It also avoids the hypocrisy that inevitably accompanies aid when the aspect of mutual benefit is papered over. For example, the US Agency for International Development routinely justifies its budge requests to Congress by showing the high percentage of aid that comes back as benefits for America. At the same time, it tries to convince NGO critics that aid is really about reducing poverty (ibid.)
Note that I am not making any judgement here about the validity of China's claims: Brautigam evaluates China's aid far better than I ever could. Rather, I wish to draw attention to China's claim itself, for mutual benefit is a powerful theme to communicate to domestic audiences, while the apparent transparency of motivations and the urge to avoid western-style paternalism ('hypocrisy') appeals to recipients. This communication aspect of China's aid programme can help explain its attraction and success. It is captured in the words of an African ambassador in the US who told Brautigam "China gives Africans more respect than they get from the West." His fellow African Ambassadors in the group with Brautigam 'nodded vigorously in agreement' (p.68). As Huang and Ding (2006: 24) have noted, 'A country's economic clout reinforces its soft power if others are attracted to it for reasons beyond trade, market access or job opportunities.' It would appear that the Ambassador's sentiments suggest that this strategy is working.
Brautigam, D. (2009/2011), The Dragon's Gift: The Real Story of China in Africa (Oxford: Oxford University Press)
Huang, Y.Z & S. Ding (2006), 'Dragon's Belly: An analysis of China's soft power,' East Asia, Vol.24 (4)

Friday, 7 December 2012

Monocle's soft power survey 2012

I have just bought the December/January issue of Monocle (vol.6, no.59) to read the results of its annual soft power survey. You can listen to a report on the survey here Monocle soft power survey 2012.

While there is much to enjoy in the survey, one can't help but feeling a little dissatisfied. The measures used to determine the top thirty are not explained or assessed; and while students of public diplomacy and soft power do tend to moan about the inadequacy of attempts to measure impact and effectiveness of strategies, it does seem that practitioners are paying far more attention than in the past to finding a solution. The latest offering is by Tara Sonenshine, Under Secretary for Public Diplomacy and Public Affairs, who spoke about Measuring Public Diplomacy at the Heritage Foundation in Washington DC (3 December 2012). You can read her speech here Tara Sonenshine. In addition, scholarship in business and marketing studies can offer some guides to measuring intangibles, the best I have read so far being Robert S. Kaplan & David P. Norton (2004), Strategy Maps published by Harvard Business School. So it is a little frustrating to find surveys still using arbitrary measures of effectiveness and impact.

In the Monocle Top 30 soft powers , the UK is number 1. This is not surprising given that we are now ending a year of celebration which included the Olympics and Paralympics, the Queen's Jubilee and the recent announcement that the Duke and Duchess of Cambridge are expecting their first child. However, I do question whether the events of 2012 do measure the UK's soft power or the attraction of London? During the Olympic Games, the expected surge in trade and tourism for the rest of the country did not materialise. In other words, 2012 was good for London, but not necessarily for the UK.
I agree with Monocle's assessment: 'Yet just because Britain has soft power does not mean it necessarily knows how to use it. Cuts to both the Foreign Office and the BBC World Service will continue to chip away at the UK's overseas clout.' Regular readers of this blog will know my passion for the BBC World Service and my contempt for those who fail to recognise its strategic value (see BBC World Service).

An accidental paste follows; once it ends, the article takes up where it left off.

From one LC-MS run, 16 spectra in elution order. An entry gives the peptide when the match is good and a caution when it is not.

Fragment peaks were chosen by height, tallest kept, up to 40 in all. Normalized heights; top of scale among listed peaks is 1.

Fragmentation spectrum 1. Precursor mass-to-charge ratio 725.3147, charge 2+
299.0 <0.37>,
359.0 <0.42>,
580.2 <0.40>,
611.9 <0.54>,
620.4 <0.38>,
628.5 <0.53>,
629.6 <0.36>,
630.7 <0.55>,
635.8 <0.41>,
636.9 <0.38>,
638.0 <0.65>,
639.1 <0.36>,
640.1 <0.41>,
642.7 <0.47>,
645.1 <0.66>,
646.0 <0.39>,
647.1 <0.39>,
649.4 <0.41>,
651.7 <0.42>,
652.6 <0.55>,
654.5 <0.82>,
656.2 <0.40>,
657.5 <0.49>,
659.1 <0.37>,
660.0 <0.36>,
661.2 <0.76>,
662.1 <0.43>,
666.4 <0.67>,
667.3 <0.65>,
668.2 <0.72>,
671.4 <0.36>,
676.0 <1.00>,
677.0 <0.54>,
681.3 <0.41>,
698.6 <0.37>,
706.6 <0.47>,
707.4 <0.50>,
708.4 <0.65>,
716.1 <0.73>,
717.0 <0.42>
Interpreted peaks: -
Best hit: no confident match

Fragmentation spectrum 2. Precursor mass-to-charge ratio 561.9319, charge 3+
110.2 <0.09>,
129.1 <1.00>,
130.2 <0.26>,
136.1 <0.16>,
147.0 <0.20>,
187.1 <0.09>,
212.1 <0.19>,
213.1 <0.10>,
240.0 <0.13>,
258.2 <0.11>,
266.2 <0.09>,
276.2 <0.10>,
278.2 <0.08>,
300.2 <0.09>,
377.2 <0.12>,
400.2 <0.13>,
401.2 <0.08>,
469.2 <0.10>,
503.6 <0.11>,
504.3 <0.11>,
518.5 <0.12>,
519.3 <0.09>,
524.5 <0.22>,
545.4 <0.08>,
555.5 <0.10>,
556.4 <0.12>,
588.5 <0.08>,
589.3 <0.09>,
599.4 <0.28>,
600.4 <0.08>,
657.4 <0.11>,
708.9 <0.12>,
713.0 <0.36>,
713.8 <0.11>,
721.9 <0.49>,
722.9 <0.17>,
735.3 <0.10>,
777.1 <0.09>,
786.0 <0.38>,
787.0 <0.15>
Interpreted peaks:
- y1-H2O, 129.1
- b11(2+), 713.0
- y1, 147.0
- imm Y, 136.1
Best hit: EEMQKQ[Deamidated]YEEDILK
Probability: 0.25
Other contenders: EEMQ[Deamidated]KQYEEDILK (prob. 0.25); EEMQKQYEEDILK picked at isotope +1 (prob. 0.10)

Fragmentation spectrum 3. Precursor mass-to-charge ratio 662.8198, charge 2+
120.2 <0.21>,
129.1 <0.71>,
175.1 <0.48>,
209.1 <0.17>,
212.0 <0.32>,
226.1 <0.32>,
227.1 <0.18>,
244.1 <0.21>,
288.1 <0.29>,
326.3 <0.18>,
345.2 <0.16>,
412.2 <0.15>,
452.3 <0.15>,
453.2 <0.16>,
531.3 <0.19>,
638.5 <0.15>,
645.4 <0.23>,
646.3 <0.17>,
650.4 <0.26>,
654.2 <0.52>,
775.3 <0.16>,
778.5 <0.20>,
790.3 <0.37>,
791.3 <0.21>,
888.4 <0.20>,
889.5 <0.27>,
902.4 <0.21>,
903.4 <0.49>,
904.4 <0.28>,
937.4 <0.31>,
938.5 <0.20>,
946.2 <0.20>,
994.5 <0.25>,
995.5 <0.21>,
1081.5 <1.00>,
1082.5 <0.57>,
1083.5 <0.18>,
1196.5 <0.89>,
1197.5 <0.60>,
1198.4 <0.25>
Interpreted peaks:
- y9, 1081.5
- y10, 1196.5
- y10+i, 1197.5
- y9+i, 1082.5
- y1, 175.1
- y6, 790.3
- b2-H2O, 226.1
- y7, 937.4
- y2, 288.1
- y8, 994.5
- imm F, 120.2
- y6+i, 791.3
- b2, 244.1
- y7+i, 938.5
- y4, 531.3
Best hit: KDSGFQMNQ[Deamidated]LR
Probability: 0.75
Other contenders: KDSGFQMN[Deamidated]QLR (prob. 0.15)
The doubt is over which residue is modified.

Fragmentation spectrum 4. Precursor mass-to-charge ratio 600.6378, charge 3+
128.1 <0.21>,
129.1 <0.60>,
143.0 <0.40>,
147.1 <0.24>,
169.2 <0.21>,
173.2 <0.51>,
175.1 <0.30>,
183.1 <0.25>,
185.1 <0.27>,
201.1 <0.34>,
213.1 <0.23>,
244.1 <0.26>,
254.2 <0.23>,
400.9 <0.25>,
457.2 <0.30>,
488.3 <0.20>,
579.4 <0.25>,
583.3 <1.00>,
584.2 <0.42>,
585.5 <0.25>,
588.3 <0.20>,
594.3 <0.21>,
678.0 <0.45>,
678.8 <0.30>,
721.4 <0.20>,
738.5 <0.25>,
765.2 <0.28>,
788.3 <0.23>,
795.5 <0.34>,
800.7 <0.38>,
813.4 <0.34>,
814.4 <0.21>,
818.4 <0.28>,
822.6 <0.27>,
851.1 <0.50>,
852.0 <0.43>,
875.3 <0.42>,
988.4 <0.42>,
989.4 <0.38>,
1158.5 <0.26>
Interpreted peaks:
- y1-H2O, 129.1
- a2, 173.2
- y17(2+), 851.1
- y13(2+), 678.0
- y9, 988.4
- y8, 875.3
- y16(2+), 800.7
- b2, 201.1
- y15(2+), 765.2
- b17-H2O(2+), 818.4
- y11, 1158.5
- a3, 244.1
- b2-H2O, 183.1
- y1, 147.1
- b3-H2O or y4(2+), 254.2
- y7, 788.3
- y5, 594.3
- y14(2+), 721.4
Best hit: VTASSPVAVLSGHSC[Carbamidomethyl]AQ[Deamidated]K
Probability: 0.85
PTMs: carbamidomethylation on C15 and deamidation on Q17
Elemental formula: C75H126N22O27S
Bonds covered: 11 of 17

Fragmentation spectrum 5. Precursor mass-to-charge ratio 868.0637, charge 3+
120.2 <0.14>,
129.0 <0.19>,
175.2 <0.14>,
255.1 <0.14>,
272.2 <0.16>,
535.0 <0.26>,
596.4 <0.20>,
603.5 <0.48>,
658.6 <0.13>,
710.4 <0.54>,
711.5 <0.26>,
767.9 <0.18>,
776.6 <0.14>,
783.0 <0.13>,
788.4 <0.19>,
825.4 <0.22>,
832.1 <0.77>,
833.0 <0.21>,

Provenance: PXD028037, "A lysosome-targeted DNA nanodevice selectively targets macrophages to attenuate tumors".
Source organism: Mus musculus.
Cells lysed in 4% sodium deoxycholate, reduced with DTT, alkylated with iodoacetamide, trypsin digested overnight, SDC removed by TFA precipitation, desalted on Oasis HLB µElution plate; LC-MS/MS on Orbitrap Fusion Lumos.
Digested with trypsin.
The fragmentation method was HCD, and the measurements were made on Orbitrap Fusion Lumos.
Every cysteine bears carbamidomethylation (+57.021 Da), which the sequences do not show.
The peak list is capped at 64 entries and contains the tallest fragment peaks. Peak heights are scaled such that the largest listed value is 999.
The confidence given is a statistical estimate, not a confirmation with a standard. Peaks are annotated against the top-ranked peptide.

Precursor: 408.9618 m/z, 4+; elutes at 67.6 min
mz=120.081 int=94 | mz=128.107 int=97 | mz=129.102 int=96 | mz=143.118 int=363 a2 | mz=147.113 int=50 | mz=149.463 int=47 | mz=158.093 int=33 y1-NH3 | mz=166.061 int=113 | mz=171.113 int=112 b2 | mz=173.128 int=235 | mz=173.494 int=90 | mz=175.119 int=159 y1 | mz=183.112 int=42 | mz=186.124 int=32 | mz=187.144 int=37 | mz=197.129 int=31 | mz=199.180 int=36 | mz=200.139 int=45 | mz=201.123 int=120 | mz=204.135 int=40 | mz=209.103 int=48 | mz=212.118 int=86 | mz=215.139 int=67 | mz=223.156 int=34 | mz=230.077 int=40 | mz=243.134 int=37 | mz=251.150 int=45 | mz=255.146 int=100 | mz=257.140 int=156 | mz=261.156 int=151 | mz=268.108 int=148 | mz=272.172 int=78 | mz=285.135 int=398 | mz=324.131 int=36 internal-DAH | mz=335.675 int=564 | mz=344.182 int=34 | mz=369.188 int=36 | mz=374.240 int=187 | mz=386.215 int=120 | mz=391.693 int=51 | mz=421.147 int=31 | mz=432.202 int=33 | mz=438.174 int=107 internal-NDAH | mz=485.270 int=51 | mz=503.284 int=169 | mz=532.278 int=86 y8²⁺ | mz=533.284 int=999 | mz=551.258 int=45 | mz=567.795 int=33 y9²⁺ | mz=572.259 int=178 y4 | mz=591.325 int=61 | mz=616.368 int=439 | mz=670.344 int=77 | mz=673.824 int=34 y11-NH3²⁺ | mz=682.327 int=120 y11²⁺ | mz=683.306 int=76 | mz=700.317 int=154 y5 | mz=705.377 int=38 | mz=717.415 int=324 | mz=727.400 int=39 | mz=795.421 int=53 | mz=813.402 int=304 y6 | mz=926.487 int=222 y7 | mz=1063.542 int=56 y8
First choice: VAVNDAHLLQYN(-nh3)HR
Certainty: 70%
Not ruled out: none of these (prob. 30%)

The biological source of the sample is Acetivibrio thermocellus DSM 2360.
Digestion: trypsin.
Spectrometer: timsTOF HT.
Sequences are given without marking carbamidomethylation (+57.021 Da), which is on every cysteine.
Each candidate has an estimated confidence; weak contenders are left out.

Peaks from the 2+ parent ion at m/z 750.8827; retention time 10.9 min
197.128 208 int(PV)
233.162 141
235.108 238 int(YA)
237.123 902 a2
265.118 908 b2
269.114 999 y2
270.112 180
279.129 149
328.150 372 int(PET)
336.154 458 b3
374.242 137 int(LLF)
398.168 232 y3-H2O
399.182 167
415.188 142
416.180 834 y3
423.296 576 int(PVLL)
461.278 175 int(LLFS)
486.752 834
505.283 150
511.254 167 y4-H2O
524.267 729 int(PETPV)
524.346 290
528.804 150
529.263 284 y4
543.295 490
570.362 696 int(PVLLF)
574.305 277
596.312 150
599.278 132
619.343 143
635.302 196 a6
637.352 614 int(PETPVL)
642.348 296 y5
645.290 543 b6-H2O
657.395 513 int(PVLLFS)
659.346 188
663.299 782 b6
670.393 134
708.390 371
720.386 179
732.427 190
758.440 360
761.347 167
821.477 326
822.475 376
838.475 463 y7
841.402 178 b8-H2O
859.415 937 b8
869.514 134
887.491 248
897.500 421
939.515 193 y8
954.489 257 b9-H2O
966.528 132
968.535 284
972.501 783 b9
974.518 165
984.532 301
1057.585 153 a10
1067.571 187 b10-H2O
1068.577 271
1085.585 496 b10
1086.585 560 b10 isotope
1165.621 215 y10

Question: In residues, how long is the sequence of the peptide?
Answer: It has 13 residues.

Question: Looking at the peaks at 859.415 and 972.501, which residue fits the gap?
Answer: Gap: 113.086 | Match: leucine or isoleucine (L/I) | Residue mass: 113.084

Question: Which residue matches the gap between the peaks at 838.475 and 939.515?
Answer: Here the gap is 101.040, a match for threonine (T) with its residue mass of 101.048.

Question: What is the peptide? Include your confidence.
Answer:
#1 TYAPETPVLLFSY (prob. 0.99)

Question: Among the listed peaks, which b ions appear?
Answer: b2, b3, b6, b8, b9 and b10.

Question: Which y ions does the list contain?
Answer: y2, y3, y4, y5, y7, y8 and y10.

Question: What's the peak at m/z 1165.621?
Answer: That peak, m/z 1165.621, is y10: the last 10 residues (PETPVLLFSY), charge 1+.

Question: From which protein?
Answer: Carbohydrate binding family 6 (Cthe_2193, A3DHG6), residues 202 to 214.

The survey is also correct to question Britain's 'unappealing "Little Englander" attitude', but does so only in terms of the UK's relations with its European neighbours. More worrying are the policies enacted by the present Conservative-Liberal Democrat coalition government to make it far more difficult for overseas students wishing to come to the UK to obtain visas and limiting the time they can stay in the UK after graduating; and most shameful of all was the way the UK Border Agency revoked London Metropolitan University's status and paid no attention to the problems of the current students there (for a reminder of this story see London Metropolitan student visa rights revoked). Deliberately or not - in an otherwise landmark year for the UK's pulling-power - the British government sent a signal around the world that foreigners are not welcome. These measures come at a time when the economy is still in a mess (thanks to Con-Dem policies) and the spending power of overseas students would be most welcome.

The US is, of course, number 2 in Monocle's survey - no surprises there. But I did not know that the US has only 2 'cultural missions', compared to the UK's 184 and Germany's 142. In fact the US has the same number as Sweden ('The Swedes do soft power effortlessly', says the survey). There is no explanation of what the term 'cultural mission' means, and it could refer to a range of activities that are not necessarily carried out in the equivalent of the British Council or the Goethe Institute. Nevertheless, it does seem odd that such a huge and powerful country as the US does not consider culture as part of its formal soft power strategy. Perhaps the Americans think that exporting Hollywood movies, The Big Bang Theory and American Idol is sufficient?    

I found India's omission from the list rather peculiar, and Monocle does not explain why India has been left out. The Indian diaspora is a major audience for soft power, and given its size and influence, especially in the UK, one might expect this would work in India's favour when it comes to ranking. Moreover, the survey states that it has considered cuisine: It is difficult to avoid Indian food in the UK where curry is now the official national dish.